SECMOL,  a voluntary organisation which safeguards the interests of herder families and farmers’ children is a case in point. The founders, Sonam Wanchuk and Becky Norman wanted to work with children who were conventionally  thought to be drop outs, as they had failed class 10 or 12 in the regular schooling system, and were integrated in an alternative discourse that prioritised vocational skills such as farming, solar energy, recycling, crafts, language learning and proficiency, accounting, tourism, cooking and so on. The twenty year successes of the institution have created a buoyant space of reintegration into intellectual and entrepreneurial spaces, which has made SECMOL(Students for environmental and cultural movements of Ladakh) a household name in Ladakh. In the 1990s they started Operation Hope, which Sonam Wangchuk saw as an essential need within Ladakhi society, to rewrite text books which would then contextualise the specific learning needs of the  children he and his team worked with. Educationists who specialised in the writing of science and social science text books were called in from Hoshangabad (Eklavya) and from the larger subcontinental networks in South India, including Kerala (KSSP).

Kerala, in a comparitive framework, was able to safeguard its cultural landscape by the efforts of the Nairs to revive their traditional arts and skills. However, with regard to architecture, it can only be said that both Communism and the Gulf Diaspora had no interest in the past, as objects of beauty. Specially now, with rapid social change, and loss of skills, Agriculture and its allied production of textiles (the famous cottons known to the Romans) and pottery have declined, but revivalism of this traditional craft in Andhra Pradesh, by Dastkar has been interesting for sociologists to study. Today, traditional objects are very much in demand and Design Schools all over the country as Government institutions are only too anxious to reproduce the materials which the five thousand year civilisation of India represents. This civilisation, the Indus civilisation is known as the Indo Gangetic civilisation, and is of course a myth which is useful for the state to dispense with, since India is much larger than its Aryanised depiction. However, it has remained useful for purposes that M.N. Srinivas called “Sanskritic Hinduism” a Pan Hinduism, which allowed Kashmiri Pundits and Bengali Brahmins to eat meat, and for Nairs to represent themselves as Kshatriyas, or for Syrian Christians to present themselves as apostasied brahmans from the 1st century, depicting in each case as adaptive to this process. Tibetan influenced Buddhists do the same in Ladakh.
However, the Dravidian South has been extremely clear that its process of mythification of the past also goes back five thousand years, and so the essential process of bridge building of languages and culture has been left to the local communities, and to the emissaries of the nation state during the peaceful intermissions when societies wish to promote the dialogic incentive that allows them to live and reproduce. Keralites have never imagined that all of them will return at the same time, but today, when two generations of Diaspora living and working in India, and also in the many Gulf countries, America, UK, Canada, Australia  have returned, the post modern convenience-flat residences built for them in the suburbs of the formerly quiet cities of Trivandrum, Cochin and Ernakulam have not only brought about rapid urbanisation, so that 60 percent of Kerala is now traffic-jam urbanised, but the effects on agriculture have been huge. This means that  agricultural labour has become manual labour for production of these new high rise extensions, and the rural belts are now self conscious entrepots of agriculture,  dealing with pepper, rice,  spices, and other such commodities for a new market, without a working class population to really support it. Climate change as experienced by the Malayali farmer, who still believes that agriculture is an occupation, and does not classify it as a hobby, is dependent upon traditional artisan and slave castes.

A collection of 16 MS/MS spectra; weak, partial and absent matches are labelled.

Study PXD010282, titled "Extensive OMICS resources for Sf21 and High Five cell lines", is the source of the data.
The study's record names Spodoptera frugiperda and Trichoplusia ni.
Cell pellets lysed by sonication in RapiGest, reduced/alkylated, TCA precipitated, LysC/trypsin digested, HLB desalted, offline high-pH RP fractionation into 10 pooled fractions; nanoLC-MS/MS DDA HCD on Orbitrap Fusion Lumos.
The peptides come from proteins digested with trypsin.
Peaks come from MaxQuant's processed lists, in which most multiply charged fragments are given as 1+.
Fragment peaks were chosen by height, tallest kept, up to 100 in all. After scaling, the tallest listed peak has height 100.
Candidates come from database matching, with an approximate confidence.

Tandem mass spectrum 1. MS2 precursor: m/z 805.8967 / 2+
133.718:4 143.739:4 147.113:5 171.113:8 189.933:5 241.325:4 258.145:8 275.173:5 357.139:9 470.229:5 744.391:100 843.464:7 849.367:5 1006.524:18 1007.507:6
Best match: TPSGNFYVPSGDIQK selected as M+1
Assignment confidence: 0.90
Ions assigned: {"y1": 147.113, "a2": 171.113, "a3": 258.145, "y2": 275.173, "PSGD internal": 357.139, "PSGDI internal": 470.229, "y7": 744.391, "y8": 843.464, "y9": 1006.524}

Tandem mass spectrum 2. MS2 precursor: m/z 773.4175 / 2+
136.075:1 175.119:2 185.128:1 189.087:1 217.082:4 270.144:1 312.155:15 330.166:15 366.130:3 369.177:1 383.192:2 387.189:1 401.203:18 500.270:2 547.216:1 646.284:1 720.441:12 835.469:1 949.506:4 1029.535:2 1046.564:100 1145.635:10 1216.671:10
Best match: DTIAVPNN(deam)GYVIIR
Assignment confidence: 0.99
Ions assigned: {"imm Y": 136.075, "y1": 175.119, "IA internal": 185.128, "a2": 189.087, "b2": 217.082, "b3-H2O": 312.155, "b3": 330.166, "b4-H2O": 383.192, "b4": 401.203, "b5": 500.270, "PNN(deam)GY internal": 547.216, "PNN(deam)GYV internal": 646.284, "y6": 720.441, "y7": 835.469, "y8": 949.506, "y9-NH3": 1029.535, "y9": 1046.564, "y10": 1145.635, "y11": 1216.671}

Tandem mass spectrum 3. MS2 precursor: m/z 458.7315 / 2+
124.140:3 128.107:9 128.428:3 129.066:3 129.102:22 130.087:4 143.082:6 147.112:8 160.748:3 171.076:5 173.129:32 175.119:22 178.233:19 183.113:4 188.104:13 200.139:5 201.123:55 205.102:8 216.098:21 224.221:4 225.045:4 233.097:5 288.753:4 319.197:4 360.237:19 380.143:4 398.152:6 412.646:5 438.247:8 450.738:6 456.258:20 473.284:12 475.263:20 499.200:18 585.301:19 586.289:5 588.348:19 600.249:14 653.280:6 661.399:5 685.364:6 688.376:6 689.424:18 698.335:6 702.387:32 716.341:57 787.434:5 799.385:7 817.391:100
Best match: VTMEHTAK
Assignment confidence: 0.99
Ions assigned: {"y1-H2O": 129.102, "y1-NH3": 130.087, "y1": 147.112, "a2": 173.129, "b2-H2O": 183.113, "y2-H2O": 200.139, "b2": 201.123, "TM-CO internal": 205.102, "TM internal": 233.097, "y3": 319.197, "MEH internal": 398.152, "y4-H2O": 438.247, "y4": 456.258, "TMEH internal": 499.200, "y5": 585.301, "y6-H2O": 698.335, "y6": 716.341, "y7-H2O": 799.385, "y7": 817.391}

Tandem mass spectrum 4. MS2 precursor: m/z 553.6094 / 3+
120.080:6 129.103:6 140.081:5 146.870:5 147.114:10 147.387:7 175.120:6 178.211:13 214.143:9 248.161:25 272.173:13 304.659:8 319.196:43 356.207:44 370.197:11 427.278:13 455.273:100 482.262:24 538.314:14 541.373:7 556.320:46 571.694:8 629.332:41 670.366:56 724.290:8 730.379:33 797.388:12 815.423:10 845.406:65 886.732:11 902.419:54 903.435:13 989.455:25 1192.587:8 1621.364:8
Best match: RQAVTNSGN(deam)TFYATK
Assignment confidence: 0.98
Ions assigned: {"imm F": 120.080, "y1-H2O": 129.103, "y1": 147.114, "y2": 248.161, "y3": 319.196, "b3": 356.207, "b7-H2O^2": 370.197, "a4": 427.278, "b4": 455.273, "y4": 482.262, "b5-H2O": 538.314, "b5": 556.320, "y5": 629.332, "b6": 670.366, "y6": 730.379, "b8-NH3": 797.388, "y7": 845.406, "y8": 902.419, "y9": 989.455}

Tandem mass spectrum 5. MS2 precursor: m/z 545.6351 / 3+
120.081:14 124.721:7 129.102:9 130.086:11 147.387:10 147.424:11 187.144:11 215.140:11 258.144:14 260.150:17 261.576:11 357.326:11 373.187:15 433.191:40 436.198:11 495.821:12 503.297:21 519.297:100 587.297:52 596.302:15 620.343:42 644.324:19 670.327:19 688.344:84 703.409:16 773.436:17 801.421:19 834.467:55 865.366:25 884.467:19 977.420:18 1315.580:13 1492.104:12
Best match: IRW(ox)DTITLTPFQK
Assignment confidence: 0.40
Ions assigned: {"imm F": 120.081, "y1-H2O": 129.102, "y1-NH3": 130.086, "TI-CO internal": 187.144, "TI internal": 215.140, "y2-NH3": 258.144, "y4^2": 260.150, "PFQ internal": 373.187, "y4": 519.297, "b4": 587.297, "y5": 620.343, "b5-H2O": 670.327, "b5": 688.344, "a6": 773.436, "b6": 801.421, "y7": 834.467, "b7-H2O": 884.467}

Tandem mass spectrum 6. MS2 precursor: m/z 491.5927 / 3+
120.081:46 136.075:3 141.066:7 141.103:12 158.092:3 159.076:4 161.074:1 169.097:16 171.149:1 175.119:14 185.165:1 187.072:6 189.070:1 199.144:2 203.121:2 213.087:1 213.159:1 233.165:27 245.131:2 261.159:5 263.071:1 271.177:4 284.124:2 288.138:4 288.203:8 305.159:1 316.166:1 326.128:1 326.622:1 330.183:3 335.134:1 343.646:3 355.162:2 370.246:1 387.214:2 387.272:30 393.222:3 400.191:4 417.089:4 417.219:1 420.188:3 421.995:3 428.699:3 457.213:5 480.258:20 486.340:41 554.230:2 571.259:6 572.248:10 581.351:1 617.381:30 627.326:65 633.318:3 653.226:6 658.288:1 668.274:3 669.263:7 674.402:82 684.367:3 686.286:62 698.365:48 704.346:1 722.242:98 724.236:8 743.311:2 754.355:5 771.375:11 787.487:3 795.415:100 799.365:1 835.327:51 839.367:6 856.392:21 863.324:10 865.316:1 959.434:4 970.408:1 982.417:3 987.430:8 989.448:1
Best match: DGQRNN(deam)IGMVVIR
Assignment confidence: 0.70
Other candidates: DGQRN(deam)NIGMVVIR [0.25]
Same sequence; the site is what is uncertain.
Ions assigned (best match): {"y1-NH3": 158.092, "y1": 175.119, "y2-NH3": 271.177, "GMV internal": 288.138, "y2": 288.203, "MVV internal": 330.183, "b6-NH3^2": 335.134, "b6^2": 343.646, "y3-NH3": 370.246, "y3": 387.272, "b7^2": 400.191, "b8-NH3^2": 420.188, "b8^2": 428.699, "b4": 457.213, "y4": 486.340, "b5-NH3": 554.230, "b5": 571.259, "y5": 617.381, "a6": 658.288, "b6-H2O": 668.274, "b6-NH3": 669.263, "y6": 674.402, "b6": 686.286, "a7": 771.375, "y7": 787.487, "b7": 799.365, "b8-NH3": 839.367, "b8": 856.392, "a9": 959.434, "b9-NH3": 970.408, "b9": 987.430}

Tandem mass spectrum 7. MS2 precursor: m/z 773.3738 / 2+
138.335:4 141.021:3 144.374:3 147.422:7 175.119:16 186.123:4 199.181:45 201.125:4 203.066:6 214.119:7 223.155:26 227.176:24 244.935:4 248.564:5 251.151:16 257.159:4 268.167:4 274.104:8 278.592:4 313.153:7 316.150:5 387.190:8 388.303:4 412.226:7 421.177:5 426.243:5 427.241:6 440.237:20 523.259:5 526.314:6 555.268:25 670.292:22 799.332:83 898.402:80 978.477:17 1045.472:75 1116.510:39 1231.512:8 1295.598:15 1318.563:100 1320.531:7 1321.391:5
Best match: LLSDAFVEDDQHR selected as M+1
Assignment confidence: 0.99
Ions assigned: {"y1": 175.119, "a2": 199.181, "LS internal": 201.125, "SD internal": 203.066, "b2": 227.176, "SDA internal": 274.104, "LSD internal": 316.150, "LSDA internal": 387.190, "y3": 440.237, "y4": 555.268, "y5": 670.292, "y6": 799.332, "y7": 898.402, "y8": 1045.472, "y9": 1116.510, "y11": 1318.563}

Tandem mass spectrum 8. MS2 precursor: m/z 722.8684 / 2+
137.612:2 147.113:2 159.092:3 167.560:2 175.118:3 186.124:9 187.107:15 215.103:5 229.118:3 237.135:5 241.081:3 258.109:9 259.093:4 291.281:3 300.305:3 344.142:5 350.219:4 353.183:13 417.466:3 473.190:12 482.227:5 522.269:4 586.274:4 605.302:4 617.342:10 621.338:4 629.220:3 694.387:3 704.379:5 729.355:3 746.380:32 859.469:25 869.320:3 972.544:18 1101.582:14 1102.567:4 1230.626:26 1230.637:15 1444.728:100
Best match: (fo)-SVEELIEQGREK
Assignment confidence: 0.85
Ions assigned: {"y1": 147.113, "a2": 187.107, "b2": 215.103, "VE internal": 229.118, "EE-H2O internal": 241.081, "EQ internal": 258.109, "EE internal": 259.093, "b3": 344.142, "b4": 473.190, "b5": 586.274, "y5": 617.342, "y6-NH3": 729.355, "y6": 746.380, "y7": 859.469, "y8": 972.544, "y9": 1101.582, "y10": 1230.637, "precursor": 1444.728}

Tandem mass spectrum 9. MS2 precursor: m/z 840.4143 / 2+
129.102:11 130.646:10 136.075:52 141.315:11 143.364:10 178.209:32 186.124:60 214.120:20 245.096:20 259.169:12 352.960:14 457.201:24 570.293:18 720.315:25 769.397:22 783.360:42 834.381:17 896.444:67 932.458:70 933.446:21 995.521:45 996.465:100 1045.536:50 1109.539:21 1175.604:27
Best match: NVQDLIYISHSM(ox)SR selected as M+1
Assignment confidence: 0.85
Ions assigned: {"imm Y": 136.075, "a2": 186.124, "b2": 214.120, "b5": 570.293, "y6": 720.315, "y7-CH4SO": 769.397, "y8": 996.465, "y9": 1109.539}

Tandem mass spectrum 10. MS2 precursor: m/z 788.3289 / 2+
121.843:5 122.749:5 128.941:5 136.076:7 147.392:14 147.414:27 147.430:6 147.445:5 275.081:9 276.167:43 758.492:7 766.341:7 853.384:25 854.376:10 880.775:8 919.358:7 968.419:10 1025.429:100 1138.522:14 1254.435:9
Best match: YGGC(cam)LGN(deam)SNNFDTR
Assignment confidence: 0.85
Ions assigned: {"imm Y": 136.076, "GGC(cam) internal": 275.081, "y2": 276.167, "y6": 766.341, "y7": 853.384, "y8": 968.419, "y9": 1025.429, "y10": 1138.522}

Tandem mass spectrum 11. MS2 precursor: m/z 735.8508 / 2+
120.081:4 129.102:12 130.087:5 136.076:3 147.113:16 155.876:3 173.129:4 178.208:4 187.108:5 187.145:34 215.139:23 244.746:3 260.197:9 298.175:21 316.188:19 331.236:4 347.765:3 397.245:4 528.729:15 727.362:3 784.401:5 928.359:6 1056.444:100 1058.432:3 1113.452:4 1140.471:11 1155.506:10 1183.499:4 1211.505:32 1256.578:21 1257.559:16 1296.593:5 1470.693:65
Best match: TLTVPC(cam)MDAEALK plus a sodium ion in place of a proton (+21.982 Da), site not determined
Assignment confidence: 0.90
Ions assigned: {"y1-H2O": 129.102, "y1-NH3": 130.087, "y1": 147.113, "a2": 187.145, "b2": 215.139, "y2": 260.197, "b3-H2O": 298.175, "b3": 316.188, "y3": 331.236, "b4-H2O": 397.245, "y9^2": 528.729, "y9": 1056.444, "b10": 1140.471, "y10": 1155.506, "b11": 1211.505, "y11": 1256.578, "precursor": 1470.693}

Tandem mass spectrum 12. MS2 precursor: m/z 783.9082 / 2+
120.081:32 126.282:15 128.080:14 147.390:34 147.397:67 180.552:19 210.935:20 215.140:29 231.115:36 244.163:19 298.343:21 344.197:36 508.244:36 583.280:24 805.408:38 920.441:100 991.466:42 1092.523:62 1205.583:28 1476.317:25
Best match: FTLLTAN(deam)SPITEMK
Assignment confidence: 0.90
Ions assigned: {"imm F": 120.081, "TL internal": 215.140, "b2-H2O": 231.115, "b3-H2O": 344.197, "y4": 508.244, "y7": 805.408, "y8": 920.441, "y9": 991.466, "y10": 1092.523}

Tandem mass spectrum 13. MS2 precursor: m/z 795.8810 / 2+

Specialists in this conference will be able to guage how food grown for the family is different from food grown for the market, how family labour is different from recruited and hired labour, and the debates around the morality of farming itself, which includes questions about what is grown and for whom. This would extend from market gardening such as apples, apricots, melons and water melons, saffron and botanical herb plantations,  to illicit poppy cultivation.  In a visit to Takmachik, which has been earmarked as an Organic Village for Tourist purposes, the apricot growers have received a commercial offer from a well known Swami dealing in ayurvedic products to sell their lower grade apricots at five rupees a kilo, and the request is for twenty thousand kilogrammes. The Tata company also requests sale of first grade apricots, price not stated, which will be transported, as easily damaged goods by their scouts to Delhi and Mumbai. The farmers are perplexed by the offers, but are happy that they can avail of the opportunities which labelling their remote village as “organic farming” gives to them. Cultural shows are also part of the package, as tourists will be entertained by the residents according to season and festival. (feldwork interviews, courtesy Tashi Lundup, September 2015)